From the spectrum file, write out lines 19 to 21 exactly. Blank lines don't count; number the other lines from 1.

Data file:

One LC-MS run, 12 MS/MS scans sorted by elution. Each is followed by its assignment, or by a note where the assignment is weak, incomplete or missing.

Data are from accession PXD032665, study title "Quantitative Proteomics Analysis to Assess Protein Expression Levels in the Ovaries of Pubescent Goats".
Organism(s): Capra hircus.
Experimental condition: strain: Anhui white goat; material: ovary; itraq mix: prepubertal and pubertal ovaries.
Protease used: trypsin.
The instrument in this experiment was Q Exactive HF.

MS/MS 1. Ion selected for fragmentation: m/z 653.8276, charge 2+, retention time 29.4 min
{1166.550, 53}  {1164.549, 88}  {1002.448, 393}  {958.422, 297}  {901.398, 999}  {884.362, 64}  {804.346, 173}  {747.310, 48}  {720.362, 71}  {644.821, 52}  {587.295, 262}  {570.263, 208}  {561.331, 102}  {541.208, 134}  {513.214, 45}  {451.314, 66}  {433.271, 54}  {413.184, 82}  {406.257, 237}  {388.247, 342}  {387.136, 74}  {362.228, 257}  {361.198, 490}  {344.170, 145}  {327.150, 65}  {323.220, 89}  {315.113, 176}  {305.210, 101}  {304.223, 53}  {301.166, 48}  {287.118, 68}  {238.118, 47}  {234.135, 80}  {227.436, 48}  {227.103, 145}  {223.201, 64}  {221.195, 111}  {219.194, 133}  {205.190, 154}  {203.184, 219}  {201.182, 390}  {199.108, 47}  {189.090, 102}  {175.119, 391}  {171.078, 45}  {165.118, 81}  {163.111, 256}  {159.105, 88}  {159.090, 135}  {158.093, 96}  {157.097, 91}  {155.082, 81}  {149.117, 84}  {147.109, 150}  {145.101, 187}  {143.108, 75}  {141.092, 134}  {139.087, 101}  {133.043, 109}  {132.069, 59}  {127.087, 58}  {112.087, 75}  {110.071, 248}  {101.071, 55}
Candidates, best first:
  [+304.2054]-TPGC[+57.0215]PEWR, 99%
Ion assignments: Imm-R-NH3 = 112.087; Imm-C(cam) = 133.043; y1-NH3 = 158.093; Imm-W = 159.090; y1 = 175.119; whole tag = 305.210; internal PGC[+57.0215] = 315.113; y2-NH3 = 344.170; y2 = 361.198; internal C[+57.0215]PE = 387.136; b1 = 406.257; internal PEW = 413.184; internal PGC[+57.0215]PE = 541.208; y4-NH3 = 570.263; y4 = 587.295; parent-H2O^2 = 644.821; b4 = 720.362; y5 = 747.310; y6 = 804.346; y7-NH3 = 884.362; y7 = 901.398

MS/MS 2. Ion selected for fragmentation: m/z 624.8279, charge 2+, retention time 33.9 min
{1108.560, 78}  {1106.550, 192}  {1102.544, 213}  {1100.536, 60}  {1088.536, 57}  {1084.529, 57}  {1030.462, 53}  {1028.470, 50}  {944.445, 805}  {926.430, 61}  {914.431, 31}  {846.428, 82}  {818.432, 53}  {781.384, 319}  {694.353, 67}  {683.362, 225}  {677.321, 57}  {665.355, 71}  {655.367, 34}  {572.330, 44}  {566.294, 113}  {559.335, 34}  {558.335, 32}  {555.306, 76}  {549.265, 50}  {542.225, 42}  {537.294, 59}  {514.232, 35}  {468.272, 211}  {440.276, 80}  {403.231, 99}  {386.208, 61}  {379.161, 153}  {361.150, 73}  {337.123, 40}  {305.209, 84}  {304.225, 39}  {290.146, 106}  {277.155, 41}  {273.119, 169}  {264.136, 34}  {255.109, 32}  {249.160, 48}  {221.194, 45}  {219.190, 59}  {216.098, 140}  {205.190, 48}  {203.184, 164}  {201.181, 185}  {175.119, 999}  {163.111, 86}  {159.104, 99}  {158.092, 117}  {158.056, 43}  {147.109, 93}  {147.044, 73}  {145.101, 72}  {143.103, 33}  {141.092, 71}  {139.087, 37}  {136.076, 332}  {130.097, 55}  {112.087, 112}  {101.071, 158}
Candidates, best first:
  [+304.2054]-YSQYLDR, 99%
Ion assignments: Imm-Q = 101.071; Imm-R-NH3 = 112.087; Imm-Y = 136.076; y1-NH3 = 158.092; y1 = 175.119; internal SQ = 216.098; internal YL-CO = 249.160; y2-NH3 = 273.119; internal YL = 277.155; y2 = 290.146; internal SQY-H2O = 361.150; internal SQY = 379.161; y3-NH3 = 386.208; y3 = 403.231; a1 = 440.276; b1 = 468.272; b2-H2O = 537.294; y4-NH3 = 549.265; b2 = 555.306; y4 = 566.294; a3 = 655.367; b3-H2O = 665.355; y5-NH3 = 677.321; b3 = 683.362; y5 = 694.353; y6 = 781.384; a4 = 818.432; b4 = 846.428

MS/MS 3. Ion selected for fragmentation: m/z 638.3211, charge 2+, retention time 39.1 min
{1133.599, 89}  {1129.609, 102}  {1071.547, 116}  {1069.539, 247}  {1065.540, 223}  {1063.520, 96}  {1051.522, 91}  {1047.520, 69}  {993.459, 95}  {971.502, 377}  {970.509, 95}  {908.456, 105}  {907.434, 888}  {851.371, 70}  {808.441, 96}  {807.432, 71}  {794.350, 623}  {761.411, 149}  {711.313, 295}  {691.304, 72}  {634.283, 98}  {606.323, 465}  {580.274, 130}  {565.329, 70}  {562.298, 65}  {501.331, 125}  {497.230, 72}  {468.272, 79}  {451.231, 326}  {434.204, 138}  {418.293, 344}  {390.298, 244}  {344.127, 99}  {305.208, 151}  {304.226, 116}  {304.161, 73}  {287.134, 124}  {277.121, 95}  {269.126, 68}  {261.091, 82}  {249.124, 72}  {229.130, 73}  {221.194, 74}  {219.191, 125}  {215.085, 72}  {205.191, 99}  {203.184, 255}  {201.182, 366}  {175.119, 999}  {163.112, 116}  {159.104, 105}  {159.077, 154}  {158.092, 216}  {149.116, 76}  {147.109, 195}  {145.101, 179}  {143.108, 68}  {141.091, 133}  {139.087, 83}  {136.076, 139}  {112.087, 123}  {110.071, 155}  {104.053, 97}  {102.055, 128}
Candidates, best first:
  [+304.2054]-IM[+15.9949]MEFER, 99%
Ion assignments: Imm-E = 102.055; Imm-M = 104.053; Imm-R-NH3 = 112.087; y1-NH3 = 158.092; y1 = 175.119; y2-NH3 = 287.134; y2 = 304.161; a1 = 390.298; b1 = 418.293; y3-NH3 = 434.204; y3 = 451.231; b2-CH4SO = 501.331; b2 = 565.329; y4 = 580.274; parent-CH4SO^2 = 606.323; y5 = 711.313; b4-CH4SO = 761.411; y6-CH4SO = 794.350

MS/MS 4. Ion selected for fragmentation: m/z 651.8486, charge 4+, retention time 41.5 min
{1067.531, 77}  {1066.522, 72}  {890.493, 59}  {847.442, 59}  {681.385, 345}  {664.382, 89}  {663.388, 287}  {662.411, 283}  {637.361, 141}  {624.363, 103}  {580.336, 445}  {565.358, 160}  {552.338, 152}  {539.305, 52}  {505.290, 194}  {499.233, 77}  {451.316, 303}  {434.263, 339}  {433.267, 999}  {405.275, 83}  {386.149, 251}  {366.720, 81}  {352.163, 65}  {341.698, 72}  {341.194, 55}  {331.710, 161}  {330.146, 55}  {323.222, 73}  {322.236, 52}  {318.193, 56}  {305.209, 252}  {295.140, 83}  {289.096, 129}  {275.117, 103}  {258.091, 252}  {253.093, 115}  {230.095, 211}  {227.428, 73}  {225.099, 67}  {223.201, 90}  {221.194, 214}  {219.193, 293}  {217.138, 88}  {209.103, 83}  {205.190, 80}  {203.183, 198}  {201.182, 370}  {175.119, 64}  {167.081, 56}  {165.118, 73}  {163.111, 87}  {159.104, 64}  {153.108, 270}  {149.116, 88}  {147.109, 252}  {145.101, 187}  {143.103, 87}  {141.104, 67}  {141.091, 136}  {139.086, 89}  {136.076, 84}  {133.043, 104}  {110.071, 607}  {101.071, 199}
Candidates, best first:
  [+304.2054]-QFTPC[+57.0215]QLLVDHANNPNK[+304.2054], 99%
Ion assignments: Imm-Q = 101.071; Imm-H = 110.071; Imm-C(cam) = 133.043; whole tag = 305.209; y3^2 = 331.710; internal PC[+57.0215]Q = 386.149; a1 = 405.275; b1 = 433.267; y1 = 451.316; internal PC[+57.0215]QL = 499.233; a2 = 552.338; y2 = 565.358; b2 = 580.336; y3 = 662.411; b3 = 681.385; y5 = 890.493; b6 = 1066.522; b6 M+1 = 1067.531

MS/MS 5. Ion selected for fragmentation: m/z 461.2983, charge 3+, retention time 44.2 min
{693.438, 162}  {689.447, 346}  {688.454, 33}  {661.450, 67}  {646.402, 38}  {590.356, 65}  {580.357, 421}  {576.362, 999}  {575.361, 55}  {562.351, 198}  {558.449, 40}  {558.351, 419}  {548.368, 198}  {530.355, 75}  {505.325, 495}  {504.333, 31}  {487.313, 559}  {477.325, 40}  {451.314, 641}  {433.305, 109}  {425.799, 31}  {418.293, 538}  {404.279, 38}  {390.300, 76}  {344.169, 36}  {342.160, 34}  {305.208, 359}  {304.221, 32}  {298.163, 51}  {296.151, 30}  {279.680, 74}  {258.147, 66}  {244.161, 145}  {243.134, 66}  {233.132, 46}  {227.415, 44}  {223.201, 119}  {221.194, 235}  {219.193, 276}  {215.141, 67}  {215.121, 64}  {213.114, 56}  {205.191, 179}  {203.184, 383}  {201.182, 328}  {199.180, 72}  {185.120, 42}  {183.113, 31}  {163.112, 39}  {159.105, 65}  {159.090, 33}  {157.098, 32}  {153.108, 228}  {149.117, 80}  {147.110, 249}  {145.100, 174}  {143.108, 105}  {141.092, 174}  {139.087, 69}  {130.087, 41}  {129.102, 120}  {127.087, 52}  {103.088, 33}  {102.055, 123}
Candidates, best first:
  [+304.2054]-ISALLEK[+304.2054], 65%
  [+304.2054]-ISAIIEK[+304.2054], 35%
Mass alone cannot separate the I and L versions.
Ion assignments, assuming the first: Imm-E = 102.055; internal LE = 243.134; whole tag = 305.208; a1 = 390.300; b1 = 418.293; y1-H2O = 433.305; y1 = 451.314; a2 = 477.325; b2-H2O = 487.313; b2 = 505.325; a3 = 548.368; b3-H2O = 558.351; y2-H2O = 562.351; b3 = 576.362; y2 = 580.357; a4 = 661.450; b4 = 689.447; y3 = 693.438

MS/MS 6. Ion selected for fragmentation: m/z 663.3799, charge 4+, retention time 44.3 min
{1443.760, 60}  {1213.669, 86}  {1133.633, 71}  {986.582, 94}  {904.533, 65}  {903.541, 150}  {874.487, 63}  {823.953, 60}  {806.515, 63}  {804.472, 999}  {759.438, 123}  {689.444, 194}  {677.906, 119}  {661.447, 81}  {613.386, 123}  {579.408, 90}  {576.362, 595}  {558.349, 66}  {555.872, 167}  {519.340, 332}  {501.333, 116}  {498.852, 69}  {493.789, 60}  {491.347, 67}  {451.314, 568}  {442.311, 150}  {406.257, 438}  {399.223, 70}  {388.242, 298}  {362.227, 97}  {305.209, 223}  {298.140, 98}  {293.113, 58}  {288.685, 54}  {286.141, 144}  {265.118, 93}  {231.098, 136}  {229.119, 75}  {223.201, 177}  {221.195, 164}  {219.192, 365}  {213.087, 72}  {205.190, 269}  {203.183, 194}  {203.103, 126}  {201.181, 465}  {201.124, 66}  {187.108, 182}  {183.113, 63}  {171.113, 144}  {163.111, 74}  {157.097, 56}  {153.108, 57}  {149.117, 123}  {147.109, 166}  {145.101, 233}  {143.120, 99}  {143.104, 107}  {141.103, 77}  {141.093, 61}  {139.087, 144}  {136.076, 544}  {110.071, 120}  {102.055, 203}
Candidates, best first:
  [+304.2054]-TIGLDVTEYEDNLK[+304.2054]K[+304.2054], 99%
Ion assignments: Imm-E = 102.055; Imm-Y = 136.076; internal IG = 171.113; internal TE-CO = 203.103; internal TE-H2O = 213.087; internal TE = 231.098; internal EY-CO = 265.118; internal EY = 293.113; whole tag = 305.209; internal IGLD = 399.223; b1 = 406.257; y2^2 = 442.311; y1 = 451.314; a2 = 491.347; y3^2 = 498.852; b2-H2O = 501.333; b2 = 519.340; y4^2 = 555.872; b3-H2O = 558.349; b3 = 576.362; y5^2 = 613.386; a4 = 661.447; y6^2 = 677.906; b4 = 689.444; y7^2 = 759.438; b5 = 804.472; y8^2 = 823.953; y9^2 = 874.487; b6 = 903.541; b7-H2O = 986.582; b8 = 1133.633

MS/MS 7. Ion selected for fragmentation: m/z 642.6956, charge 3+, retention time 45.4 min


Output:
Candidates, best first:
  [+304.2054]-IM[+15.9949]MEFER, 99%
Ion assignments: Imm-E = 102.055; Imm-M = 104.053; Imm-R-NH3 = 112.087; y1-NH3 = 158.092; y1 = 175.119; y2-NH3 = 287.134; y2 = 304.161; a1 = 390.298; b1 = 418.293; y3-NH3 = 434.204; y3 = 451.231; b2-CH4SO = 501.331; b2 = 565.329; y4 = 580.274; parent-CH4SO^2 = 606.323; y5 = 711.313; b4-CH4SO = 761.411; y6-CH4SO = 794.350